Memto- Reg Mem Mem
     Instruction RegDst ALUSrc  Reg   Write Read Write Branch ALUOp1 ALUp0
    R-format       1      0      0     1     0    0       0      1     0
    lw             0      1      1     1     1    0       0      0     0
    sw             X      1      X     0     0    1       0      0     0
    beq            X      0      X     0     0    0       1      0     1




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Figure 5.19 The datapath in operation for an R-type instruction
such as add $t1, $t2, $t3.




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Figure 5.20 The datapath in operation for a load instruction.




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Figure 5.21 The datapath in operation for a branch equal
instruction.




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Figure 5.22 The control function for the simple single-cycle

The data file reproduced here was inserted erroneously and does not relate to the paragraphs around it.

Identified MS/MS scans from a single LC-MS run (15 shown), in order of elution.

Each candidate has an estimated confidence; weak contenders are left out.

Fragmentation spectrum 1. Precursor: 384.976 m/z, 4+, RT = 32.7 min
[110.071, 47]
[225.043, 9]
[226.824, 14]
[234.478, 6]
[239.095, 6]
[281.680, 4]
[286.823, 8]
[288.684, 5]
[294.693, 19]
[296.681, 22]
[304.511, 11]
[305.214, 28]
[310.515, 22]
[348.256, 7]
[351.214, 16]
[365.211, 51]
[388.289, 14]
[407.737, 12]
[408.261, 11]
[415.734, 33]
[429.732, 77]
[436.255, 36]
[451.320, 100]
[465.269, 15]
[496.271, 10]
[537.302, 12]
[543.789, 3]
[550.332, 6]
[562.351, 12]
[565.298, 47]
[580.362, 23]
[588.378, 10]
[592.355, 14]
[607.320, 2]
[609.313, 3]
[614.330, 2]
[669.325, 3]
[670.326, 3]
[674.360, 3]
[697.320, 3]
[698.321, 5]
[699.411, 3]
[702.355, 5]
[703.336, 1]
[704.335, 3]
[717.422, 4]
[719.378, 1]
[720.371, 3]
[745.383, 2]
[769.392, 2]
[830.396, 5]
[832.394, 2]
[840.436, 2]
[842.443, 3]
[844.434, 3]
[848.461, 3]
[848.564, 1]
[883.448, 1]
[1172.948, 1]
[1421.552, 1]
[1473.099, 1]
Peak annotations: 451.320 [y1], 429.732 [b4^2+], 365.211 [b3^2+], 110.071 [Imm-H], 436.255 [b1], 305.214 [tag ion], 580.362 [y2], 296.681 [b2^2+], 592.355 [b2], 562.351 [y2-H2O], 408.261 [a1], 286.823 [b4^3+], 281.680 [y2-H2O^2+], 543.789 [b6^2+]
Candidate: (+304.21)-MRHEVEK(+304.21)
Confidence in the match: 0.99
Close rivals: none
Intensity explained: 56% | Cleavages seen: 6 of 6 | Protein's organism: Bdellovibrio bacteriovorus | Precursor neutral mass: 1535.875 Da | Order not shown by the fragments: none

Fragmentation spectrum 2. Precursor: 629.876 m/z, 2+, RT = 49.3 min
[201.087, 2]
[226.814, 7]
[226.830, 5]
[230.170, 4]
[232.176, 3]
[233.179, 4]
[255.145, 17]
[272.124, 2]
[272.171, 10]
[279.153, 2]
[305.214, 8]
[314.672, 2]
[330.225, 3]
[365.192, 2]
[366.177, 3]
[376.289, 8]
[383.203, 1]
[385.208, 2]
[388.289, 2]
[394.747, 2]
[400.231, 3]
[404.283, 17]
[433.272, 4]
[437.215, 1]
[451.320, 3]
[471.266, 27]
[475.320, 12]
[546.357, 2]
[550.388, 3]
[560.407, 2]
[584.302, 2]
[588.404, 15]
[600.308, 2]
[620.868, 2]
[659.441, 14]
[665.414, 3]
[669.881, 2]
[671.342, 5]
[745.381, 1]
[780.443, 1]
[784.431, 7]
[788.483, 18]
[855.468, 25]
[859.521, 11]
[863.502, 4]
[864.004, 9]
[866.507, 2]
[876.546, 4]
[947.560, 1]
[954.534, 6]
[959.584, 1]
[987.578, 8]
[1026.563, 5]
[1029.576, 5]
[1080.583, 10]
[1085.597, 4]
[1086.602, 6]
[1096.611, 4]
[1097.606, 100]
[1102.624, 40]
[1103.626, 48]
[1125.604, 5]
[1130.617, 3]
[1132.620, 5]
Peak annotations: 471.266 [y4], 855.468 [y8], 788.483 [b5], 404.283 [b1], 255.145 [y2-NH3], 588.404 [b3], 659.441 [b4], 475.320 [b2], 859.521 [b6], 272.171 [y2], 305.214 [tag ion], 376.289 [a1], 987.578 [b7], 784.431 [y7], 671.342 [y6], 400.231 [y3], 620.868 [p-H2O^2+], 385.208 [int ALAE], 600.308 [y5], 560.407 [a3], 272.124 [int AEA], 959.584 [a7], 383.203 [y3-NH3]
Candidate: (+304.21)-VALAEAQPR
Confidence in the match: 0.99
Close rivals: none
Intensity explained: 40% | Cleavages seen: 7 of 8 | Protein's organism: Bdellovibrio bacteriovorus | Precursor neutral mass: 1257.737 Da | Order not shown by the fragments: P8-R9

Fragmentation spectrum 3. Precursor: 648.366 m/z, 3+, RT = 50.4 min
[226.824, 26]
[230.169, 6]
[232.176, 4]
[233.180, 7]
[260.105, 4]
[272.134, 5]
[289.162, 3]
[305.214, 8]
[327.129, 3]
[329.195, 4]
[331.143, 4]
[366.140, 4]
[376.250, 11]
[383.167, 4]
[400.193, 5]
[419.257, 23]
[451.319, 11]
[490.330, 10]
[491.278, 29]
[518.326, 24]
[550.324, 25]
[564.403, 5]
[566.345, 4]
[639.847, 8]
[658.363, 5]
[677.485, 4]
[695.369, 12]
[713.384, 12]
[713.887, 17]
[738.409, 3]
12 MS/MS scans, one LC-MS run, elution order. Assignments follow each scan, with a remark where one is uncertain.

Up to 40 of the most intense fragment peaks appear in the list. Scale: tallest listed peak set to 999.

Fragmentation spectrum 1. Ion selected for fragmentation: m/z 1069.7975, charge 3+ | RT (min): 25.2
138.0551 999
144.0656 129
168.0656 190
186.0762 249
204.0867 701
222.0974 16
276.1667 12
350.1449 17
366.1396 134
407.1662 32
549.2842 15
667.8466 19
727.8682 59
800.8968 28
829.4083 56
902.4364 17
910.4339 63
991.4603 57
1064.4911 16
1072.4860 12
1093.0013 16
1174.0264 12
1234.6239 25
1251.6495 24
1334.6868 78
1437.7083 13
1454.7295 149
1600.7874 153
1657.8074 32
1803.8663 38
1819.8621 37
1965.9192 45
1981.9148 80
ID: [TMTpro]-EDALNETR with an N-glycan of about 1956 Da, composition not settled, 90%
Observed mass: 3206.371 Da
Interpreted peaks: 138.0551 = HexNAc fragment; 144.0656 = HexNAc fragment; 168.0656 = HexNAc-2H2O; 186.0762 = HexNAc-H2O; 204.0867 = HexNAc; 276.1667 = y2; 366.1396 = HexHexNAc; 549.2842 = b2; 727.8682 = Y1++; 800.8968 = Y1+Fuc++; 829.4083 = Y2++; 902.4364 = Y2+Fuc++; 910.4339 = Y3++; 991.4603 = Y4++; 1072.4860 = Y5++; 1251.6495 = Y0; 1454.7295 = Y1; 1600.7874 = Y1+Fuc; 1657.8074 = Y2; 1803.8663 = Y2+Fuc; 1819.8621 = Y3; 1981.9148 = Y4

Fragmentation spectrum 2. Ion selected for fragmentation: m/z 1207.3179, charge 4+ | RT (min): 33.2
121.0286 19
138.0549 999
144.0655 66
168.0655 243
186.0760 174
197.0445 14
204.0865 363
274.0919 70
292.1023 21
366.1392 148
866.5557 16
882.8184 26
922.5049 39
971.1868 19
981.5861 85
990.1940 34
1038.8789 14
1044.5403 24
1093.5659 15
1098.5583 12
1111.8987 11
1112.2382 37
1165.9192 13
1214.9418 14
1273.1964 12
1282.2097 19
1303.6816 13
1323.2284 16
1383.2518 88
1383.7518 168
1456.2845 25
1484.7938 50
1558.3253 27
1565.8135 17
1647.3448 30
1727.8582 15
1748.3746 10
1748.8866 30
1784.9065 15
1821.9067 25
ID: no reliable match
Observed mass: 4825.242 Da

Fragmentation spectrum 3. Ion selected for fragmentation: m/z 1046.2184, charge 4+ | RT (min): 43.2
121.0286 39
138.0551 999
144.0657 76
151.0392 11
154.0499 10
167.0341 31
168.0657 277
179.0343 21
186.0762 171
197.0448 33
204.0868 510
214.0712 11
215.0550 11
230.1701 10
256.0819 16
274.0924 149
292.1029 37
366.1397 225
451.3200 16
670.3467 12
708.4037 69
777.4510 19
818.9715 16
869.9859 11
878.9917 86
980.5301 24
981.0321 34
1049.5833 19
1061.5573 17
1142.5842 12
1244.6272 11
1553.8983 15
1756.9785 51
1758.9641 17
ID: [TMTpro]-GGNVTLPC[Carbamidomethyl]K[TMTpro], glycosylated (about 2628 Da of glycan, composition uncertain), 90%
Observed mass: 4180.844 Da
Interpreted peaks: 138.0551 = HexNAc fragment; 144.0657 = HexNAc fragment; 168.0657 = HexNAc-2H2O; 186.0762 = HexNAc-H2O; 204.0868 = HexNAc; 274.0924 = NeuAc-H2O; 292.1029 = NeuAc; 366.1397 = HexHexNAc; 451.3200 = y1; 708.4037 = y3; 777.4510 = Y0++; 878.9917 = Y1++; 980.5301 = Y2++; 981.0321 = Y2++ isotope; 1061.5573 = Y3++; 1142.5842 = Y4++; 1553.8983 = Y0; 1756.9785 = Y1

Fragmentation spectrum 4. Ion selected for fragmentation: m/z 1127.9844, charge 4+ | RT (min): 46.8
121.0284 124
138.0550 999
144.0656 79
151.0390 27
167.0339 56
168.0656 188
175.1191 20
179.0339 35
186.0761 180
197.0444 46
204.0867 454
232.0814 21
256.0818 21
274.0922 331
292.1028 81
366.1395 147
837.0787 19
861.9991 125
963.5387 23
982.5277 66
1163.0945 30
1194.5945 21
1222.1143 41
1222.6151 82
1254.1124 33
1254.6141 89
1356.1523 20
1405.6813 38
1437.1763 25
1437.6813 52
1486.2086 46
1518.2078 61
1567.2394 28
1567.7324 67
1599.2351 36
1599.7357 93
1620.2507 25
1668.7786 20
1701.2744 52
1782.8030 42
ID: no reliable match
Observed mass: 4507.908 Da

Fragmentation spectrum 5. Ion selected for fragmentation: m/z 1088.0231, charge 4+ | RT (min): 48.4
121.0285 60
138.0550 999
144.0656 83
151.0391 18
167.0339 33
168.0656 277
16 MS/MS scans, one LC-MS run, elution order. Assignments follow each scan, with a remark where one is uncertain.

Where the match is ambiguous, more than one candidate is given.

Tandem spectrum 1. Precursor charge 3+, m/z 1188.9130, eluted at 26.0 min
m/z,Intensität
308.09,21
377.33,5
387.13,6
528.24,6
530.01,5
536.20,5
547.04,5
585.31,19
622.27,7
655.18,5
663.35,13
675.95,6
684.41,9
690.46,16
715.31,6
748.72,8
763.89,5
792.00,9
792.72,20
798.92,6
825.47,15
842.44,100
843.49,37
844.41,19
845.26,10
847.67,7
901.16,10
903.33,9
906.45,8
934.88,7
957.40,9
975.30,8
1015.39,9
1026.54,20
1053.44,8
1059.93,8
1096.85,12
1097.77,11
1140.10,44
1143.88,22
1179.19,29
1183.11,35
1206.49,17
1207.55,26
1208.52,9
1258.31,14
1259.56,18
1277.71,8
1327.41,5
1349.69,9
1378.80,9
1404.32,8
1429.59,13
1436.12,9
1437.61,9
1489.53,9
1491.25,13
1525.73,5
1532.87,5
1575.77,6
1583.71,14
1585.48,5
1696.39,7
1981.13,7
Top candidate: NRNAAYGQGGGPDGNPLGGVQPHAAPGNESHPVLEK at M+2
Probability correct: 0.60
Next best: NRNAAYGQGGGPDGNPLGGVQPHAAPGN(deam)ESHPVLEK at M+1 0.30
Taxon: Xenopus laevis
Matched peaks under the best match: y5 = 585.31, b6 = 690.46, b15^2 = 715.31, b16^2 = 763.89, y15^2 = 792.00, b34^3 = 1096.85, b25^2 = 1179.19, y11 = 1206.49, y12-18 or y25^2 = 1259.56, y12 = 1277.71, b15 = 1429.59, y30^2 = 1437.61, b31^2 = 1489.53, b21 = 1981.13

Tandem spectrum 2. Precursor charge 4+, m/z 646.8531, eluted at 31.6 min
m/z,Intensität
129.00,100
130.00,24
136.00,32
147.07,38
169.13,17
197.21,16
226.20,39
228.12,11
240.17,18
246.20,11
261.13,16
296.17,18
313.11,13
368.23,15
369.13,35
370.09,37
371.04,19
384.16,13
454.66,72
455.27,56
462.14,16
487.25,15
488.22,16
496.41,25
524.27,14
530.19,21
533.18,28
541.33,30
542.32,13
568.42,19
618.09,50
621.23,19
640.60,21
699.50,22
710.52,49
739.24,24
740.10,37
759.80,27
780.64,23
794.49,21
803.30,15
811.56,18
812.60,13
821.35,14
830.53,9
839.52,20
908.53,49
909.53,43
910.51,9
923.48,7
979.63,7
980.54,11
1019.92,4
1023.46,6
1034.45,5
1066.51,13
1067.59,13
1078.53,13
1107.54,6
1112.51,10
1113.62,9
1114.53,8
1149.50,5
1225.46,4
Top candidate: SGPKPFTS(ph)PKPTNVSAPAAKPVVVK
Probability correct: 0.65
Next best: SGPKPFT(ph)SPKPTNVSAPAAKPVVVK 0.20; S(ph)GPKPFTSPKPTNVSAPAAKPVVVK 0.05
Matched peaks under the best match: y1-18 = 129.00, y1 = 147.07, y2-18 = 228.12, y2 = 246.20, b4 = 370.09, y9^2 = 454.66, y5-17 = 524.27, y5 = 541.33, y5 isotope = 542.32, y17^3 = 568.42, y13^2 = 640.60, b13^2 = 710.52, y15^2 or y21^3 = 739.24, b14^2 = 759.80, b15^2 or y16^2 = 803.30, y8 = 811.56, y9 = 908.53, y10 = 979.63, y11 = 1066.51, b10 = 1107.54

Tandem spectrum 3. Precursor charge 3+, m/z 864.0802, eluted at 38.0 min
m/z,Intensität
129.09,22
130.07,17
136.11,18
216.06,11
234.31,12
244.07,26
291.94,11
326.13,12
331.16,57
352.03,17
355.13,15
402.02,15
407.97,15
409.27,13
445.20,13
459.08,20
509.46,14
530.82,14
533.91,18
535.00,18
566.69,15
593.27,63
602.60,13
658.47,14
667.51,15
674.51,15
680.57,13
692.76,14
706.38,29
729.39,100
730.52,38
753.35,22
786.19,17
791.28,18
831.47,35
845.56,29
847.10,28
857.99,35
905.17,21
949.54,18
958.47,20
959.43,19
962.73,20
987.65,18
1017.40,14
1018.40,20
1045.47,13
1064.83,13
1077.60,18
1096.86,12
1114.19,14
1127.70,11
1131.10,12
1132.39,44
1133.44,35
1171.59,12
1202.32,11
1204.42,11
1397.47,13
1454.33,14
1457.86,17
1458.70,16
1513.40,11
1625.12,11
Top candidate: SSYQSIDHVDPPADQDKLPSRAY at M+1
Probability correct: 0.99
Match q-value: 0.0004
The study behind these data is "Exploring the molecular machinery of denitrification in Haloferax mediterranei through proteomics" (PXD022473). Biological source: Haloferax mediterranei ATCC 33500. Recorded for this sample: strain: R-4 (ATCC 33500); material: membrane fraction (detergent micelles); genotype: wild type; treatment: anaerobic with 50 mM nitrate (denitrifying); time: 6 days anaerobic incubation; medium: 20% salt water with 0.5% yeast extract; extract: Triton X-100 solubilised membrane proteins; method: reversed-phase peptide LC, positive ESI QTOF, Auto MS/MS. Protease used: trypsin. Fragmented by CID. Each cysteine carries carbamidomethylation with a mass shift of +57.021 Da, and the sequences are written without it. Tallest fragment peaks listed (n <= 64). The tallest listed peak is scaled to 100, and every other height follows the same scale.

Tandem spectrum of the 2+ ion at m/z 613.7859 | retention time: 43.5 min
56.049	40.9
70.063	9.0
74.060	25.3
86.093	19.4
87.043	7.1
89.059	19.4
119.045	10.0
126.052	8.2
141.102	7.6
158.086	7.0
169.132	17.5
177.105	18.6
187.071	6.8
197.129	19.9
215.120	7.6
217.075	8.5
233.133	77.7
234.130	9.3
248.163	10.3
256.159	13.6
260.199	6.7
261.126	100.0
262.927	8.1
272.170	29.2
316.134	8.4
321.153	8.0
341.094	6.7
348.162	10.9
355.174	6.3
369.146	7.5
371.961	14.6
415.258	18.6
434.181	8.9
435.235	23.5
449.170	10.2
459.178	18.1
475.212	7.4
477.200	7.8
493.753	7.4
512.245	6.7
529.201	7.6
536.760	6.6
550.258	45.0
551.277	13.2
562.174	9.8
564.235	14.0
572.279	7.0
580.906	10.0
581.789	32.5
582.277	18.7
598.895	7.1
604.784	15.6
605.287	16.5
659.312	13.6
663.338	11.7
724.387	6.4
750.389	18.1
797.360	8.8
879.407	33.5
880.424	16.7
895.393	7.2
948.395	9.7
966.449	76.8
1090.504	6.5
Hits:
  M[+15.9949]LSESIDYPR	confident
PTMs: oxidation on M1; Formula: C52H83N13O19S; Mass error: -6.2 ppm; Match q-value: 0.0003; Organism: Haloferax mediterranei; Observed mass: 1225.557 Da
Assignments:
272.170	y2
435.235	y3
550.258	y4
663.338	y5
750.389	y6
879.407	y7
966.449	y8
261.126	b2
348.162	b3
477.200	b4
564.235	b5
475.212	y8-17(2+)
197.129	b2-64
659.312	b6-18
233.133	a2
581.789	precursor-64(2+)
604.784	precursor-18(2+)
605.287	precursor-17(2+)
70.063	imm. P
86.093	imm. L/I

implementation is completely specified by this truth table.
         Input or output   Signal name   R-format   lw   sw       beq
         Inputs            Op5              0       1    1          0
                           Op4              0       0    0          0
                           Op3              0       0    1          0
                           Op2              0       0    0          1
                           Op1              0       1    1          0
                           Op0              0       1    1          0
         Outputs           RegDst           1       0    X          X
                           ALUSrc           0       1    1          0